Of all these stunning songsters, few can outshine the indigo bunting. This year, the male bunting has appeared at my feeder almost every day. Sadly, this living jewel rarely sticks around long enough for photo ops. He is compelled to sing, and every few minutes heads off in search of a high perch. Encoded within the bunting's songs--which are learned in his first year of life by listening to neighboring males--are dozens of notes and complex phrases that broadcast his species and perhaps even his individuality, warn intruders from his territory, and attract unmated females. Perhaps even more than food, song sustains his life.
As you might surmise, the indigo bunting is named for his brilliant appearance. Researchers have been surprised to find the variety of means by which coloration is achieved in birds. Compare the feathers of an indigo bunting to those of a northern cardinal under the microscope. A cardinal's feather contains pigments. These red, orange, and yellow chemicals primarily come from the bird's food. You might have noticed that male and female cardinals are sexually dimorphic--they have different coloration. That's due in part to male cardinals' ability to convert certain dietary pigments to new forms, producing a distinctively bold red shading.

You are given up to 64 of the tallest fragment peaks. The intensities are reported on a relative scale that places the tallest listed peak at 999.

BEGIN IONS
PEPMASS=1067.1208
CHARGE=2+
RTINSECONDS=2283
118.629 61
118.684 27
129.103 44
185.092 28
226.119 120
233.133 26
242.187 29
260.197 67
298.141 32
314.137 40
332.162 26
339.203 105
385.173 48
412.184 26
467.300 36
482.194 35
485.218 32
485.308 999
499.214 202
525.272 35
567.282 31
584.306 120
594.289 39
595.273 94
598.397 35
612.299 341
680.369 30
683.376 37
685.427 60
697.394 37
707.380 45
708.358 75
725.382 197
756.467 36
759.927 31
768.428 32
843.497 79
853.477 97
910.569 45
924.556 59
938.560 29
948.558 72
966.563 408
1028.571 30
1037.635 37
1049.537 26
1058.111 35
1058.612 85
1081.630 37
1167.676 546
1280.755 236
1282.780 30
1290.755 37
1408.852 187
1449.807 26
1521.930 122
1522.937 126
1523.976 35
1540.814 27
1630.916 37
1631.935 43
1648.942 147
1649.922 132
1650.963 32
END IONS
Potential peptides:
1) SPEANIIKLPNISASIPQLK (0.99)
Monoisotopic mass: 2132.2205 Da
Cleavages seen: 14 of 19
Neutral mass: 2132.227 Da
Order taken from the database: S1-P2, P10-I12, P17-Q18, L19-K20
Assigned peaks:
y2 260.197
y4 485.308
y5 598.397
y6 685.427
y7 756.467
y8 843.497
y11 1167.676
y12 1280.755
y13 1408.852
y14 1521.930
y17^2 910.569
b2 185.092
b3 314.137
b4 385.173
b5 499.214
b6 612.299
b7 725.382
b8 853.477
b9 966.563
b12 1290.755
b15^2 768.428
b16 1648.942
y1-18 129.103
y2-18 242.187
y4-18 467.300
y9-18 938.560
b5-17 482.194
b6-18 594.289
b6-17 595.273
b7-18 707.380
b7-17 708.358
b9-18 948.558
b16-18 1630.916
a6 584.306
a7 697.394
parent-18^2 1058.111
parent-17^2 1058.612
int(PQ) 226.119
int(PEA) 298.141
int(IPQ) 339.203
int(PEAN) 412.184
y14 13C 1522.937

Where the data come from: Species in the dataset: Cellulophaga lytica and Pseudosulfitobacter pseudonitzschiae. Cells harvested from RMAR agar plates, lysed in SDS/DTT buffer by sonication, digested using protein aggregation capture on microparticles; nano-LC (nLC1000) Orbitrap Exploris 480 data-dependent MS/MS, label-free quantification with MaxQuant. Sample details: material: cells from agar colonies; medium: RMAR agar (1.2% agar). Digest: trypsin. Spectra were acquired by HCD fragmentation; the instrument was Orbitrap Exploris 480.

By contrast, you'll find no blue pigments in the feathers of indigo buntings. Instead, they contain a dark pigment called melanin. As light passes through the feather's many tiny barbs, short-wavelength (blue) light is scattered by air spaces surrounding the melanin granules. The exact shade of blue you see varies--from shimmering azure to deep ultramarine--depending on lighting conditions and the angle at which you view the bird. It's like seeing an old friend in beautiful new clothing at every meeting.
You can see evidence of structural coloration among other blue-shaded species such as bluebirds, blue jays, and kingfishers. This also causes the iridescence of hummingbirds. Nanoparticles (what Hooke referred to as "tiny plated bodies") in the feathers have even been identified in bird fossils approximately 50 million years old.